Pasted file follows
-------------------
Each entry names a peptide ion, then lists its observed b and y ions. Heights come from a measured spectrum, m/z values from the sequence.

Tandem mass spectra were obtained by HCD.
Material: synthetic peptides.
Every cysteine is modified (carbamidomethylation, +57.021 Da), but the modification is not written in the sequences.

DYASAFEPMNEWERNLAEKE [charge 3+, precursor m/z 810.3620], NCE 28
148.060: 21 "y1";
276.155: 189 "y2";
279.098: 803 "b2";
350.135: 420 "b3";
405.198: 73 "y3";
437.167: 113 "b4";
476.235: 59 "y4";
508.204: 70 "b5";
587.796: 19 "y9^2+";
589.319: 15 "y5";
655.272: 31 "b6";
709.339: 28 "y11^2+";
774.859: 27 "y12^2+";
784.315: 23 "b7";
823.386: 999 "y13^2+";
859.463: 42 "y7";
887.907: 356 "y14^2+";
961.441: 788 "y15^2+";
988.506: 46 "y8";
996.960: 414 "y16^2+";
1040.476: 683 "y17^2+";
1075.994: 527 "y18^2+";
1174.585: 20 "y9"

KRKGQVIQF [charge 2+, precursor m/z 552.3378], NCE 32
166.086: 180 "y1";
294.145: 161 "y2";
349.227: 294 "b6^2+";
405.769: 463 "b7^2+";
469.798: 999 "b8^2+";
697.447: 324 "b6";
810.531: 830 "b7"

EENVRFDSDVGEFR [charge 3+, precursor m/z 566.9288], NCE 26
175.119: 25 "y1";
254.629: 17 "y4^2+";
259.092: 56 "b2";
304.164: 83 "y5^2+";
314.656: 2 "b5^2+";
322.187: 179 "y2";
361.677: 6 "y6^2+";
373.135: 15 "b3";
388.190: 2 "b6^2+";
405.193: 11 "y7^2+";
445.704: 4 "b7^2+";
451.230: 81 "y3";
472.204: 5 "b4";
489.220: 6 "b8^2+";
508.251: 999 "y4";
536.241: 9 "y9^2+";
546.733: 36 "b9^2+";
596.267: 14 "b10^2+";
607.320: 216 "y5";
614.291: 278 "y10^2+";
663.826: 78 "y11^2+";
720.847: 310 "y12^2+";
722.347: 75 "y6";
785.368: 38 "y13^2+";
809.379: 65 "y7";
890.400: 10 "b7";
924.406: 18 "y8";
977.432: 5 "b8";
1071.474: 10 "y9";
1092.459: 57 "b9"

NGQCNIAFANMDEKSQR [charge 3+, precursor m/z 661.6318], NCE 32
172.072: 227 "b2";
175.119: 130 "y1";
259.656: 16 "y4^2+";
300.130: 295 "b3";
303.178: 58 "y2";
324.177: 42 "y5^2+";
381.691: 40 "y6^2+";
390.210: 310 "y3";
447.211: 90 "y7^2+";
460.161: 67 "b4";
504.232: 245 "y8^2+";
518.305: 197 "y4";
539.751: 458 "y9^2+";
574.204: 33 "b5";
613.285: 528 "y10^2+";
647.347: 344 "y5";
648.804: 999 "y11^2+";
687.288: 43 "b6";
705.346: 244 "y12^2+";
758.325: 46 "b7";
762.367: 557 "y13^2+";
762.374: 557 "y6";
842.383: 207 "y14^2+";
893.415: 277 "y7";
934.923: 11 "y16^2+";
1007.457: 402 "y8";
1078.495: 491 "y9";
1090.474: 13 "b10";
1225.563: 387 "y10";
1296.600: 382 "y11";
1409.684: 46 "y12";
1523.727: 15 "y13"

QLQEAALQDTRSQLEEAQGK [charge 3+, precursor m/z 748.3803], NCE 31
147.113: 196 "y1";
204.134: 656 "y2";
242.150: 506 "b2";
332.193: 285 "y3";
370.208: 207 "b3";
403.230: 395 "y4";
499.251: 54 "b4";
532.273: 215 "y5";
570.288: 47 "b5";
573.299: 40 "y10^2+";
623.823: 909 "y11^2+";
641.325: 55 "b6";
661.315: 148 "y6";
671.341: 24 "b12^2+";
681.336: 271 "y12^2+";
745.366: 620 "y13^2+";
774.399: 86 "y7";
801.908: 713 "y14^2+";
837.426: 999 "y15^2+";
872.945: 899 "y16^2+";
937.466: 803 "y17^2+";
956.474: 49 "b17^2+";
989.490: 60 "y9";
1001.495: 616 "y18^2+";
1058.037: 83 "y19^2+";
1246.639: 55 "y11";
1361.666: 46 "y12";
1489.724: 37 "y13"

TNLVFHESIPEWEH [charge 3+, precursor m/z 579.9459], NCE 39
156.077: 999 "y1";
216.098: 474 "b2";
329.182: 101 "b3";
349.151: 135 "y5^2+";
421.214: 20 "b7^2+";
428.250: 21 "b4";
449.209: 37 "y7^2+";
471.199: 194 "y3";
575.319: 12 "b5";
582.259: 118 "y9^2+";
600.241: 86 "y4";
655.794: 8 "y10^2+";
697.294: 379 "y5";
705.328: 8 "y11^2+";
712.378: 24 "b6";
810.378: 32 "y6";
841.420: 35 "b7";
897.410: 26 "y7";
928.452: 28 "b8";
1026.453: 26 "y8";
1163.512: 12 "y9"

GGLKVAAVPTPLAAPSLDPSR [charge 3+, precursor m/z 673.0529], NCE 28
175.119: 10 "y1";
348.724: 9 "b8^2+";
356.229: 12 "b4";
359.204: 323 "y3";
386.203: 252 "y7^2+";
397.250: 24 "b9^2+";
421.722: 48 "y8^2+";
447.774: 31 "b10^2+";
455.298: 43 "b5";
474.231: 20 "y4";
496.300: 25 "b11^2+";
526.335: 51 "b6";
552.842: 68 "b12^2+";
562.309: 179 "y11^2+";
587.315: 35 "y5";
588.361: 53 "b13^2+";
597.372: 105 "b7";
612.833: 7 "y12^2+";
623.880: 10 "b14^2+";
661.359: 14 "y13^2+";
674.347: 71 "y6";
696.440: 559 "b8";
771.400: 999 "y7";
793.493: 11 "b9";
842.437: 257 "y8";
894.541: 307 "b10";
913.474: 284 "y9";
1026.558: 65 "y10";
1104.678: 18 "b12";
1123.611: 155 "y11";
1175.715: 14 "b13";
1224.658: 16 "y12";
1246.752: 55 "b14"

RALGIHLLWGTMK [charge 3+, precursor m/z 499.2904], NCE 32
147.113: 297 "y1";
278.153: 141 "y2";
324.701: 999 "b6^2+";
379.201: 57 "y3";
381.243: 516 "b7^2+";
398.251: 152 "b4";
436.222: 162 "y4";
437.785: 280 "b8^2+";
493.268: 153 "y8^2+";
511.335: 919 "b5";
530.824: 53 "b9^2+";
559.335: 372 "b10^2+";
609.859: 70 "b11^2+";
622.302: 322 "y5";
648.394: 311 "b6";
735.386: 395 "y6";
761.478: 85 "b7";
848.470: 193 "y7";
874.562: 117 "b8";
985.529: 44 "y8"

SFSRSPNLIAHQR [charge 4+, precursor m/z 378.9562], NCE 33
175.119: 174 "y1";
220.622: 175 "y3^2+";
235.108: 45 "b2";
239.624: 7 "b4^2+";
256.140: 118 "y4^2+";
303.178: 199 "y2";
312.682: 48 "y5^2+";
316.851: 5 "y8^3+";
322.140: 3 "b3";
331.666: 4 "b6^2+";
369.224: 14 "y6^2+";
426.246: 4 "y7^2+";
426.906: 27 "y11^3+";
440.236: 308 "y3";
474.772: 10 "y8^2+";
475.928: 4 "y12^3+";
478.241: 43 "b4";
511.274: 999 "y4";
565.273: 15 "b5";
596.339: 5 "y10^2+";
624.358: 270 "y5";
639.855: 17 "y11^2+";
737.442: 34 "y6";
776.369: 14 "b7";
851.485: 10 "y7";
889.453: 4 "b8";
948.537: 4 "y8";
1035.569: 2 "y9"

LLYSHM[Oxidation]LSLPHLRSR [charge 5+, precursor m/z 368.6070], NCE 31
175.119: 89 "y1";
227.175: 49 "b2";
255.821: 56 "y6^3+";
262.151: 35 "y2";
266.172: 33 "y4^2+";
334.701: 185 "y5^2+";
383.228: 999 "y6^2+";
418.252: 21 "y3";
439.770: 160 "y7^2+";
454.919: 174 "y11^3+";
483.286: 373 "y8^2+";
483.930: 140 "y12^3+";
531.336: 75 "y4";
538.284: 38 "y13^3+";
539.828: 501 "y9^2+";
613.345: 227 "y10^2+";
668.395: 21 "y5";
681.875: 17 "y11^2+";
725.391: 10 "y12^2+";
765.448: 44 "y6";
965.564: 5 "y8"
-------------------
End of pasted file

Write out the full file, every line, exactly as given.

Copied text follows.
Each entry names a peptide ion, then lists its observed b and y ions. Heights come from a measured spectrum, m/z values from the sequence.

Tandem mass spectra were obtained by HCD.
Material: synthetic peptides.
Every cysteine is modified (carbamidomethylation, +57.021 Da), but the modification is not written in the sequences.

DYASAFEPMNEWERNLAEKE [charge 3+, precursor m/z 810.3620], NCE 28
148.060: 21 "y1";
276.155: 189 "y2";
279.098: 803 "b2";
350.135: 420 "b3";
405.198: 73 "y3";
437.167: 113 "b4";
476.235: 59 "y4";
508.204: 70 "b5";
587.796: 19 "y9^2+";
589.319: 15 "y5";
655.272: 31 "b6";
709.339: 28 "y11^2+";
774.859: 27 "y12^2+";
784.315: 23 "b7";
823.386: 999 "y13^2+";
859.463: 42 "y7";
887.907: 356 "y14^2+";
961.441: 788 "y15^2+";
988.506: 46 "y8";
996.960: 414 "y16^2+";
1040.476: 683 "y17^2+";
1075.994: 527 "y18^2+";
1174.585: 20 "y9"

KRKGQVIQF [charge 2+, precursor m/z 552.3378], NCE 32
166.086: 180 "y1";
294.145: 161 "y2";
349.227: 294 "b6^2+";
405.769: 463 "b7^2+";
469.798: 999 "b8^2+";
697.447: 324 "b6";
810.531: 830 "b7"

EENVRFDSDVGEFR [charge 3+, precursor m/z 566.9288], NCE 26
175.119: 25 "y1";
254.629: 17 "y4^2+";
259.092: 56 "b2";
304.164: 83 "y5^2+";
314.656: 2 "b5^2+";
322.187: 179 "y2";
361.677: 6 "y6^2+";
373.135: 15 "b3";
388.190: 2 "b6^2+";
405.193: 11 "y7^2+";
445.704: 4 "b7^2+";
451.230: 81 "y3";
472.204: 5 "b4";
489.220: 6 "b8^2+";
508.251: 999 "y4";
536.241: 9 "y9^2+";
546.733: 36 "b9^2+";
596.267: 14 "b10^2+";
607.320: 216 "y5";
614.291: 278 "y10^2+";
663.826: 78 "y11^2+";
720.847: 310 "y12^2+";
722.347: 75 "y6";
785.368: 38 "y13^2+";
809.379: 65 "y7";
890.400: 10 "b7";
924.406: 18 "y8";
977.432: 5 "b8";
1071.474: 10 "y9";
1092.459: 57 "b9"

NGQCNIAFANMDEKSQR [charge 3+, precursor m/z 661.6318], NCE 32
172.072: 227 "b2";
175.119: 130 "y1";
259.656: 16 "y4^2+";
300.130: 295 "b3";
303.178: 58 "y2";
324.177: 42 "y5^2+";
381.691: 40 "y6^2+";
390.210: 310 "y3";
447.211: 90 "y7^2+";
460.161: 67 "b4";
504.232: 245 "y8^2+";
518.305: 197 "y4";
539.751: 458 "y9^2+";
574.204: 33 "b5";
613.285: 528 "y10^2+";
647.347: 344 "y5";
648.804: 999 "y11^2+";
687.288: 43 "b6";
705.346: 244 "y12^2+";
758.325: 46 "b7";
762.367: 557 "y13^2+";
762.374: 557 "y6";
842.383: 207 "y14^2+";
893.415: 277 "y7";
934.923: 11 "y16^2+";
1007.457: 402 "y8";
1078.495: 491 "y9";
1090.474: 13 "b10";
1225.563: 387 "y10";
1296.600: 382 "y11";
1409.684: 46 "y12";
1523.727: 15 "y13"

QLQEAALQDTRSQLEEAQGK [charge 3+, precursor m/z 748.3803], NCE 31
147.113: 196 "y1";
204.134: 656 "y2";
242.150: 506 "b2";
332.193: 285 "y3";
370.208: 207 "b3";
403.230: 395 "y4";
499.251: 54 "b4";
532.273: 215 "y5";
570.288: 47 "b5";
573.299: 40 "y10^2+";
623.823: 909 "y11^2+";
641.325: 55 "b6";
661.315: 148 "y6";
671.341: 24 "b12^2+";
681.336: 271 "y12^2+";
745.366: 620 "y13^2+";
774.399: 86 "y7";
801.908: 713 "y14^2+";
837.426: 999 "y15^2+";
872.945: 899 "y16^2+";
937.466: 803 "y17^2+";
956.474: 49 "b17^2+";
989.490: 60 "y9";
1001.495: 616 "y18^2+";
1058.037: 83 "y19^2+";
1246.639: 55 "y11";
1361.666: 46 "y12";
1489.724: 37 "y13"

TNLVFHESIPEWEH [charge 3+, precursor m/z 579.9459], NCE 39
156.077: 999 "y1";
216.098: 474 "b2";
329.182: 101 "b3";
349.151: 135 "y5^2+";
421.214: 20 "b7^2+";
428.250: 21 "b4";
449.209: 37 "y7^2+";
471.199: 194 "y3";
575.319: 12 "b5";
582.259: 118 "y9^2+";
600.241: 86 "y4";
655.794: 8 "y10^2+";
697.294: 379 "y5";
705.328: 8 "y11^2+";
712.378: 24 "b6";
810.378: 32 "y6";
841.420: 35 "b7";
897.410: 26 "y7";
928.452: 28 "b8";
1026.453: 26 "y8";
1163.512: 12 "y9"

GGLKVAAVPTPLAAPSLDPSR [charge 3+, precursor m/z 673.0529], NCE 28
175.119: 10 "y1";
348.724: 9 "b8^2+";
356.229: 12 "b4";
359.204: 323 "y3";
386.203: 252 "y7^2+";
397.250: 24 "b9^2+";
421.722: 48 "y8^2+";
447.774: 31 "b10^2+";
455.298: 43 "b5";
474.231: 20 "y4";
496.300: 25 "b11^2+";
526.335: 51 "b6";
552.842: 68 "b12^2+";
562.309: 179 "y11^2+";
587.315: 35 "y5";
588.361: 53 "b13^2+";
597.372: 105 "b7";
612.833: 7 "y12^2+";
623.880: 10 "b14^2+";
661.359: 14 "y13^2+";
674.347: 71 "y6";
696.440: 559 "b8";
771.400: 999 "y7";
793.493: 11 "b9";
842.437: 257 "y8";
894.541: 307 "b10";
913.474: 284 "y9";
1026.558: 65 "y10";
1104.678: 18 "b12";
1123.611: 155 "y11";
1175.715: 14 "b13";
1224.658: 16 "y12";
1246.752: 55 "b14"

RALGIHLLWGTMK [charge 3+, precursor m/z 499.2904], NCE 32
147.113: 297 "y1";
278.153: 141 "y2";
324.701: 999 "b6^2+";
379.201: 57 "y3";
381.243: 516 "b7^2+";
398.251: 152 "b4";
436.222: 162 "y4";
437.785: 280 "b8^2+";
493.268: 153 "y8^2+";
511.335: 919 "b5";
530.824: 53 "b9^2+";
559.335: 372 "b10^2+";
609.859: 70 "b11^2+";
622.302: 322 "y5";
648.394: 311 "b6";
735.386: 395 "y6";
761.478: 85 "b7";
848.470: 193 "y7";
874.562: 117 "b8";
985.529: 44 "y8"

SFSRSPNLIAHQR [charge 4+, precursor m/z 378.9562], NCE 33
175.119: 174 "y1";
220.622: 175 "y3^2+";
235.108: 45 "b2";
239.624: 7 "b4^2+";
256.140: 118 "y4^2+";
303.178: 199 "y2";
312.682: 48 "y5^2+";
316.851: 5 "y8^3+";
322.140: 3 "b3";
331.666: 4 "b6^2+";
369.224: 14 "y6^2+";
426.246: 4 "y7^2+";
426.906: 27 "y11^3+";
440.236: 308 "y3";
474.772: 10 "y8^2+";
475.928: 4 "y12^3+";
478.241: 43 "b4";
511.274: 999 "y4";
565.273: 15 "b5";
596.339: 5 "y10^2+";
624.358: 270 "y5";
639.855: 17 "y11^2+";
737.442: 34 "y6";
776.369: 14 "b7";
851.485: 10 "y7";
889.453: 4 "b8";
948.537: 4 "y8";
1035.569: 2 "y9"

LLYSHM[Oxidation]LSLPHLRSR [charge 5+, precursor m/z 368.6070], NCE 31
175.119: 89 "y1";
227.175: 49 "b2";
255.821: 56 "y6^3+";
262.151: 35 "y2";
266.172: 33 "y4^2+";
334.701: 185 "y5^2+";
383.228: 999 "y6^2+";
418.252: 21 "y3";
439.770: 160 "y7^2+";
454.919: 174 "y11^3+";
483.286: 373 "y8^2+";
483.930: 140 "y12^3+";
531.336: 75 "y4";
538.284: 38 "y13^3+";
539.828: 501 "y9^2+";
613.345: 227 "y10^2+";
668.395: 21 "y5";
681.875: 17 "y11^2+";
725.391: 10 "y12^2+";
765.448: 44 "y6";
965.564: 5 "y8"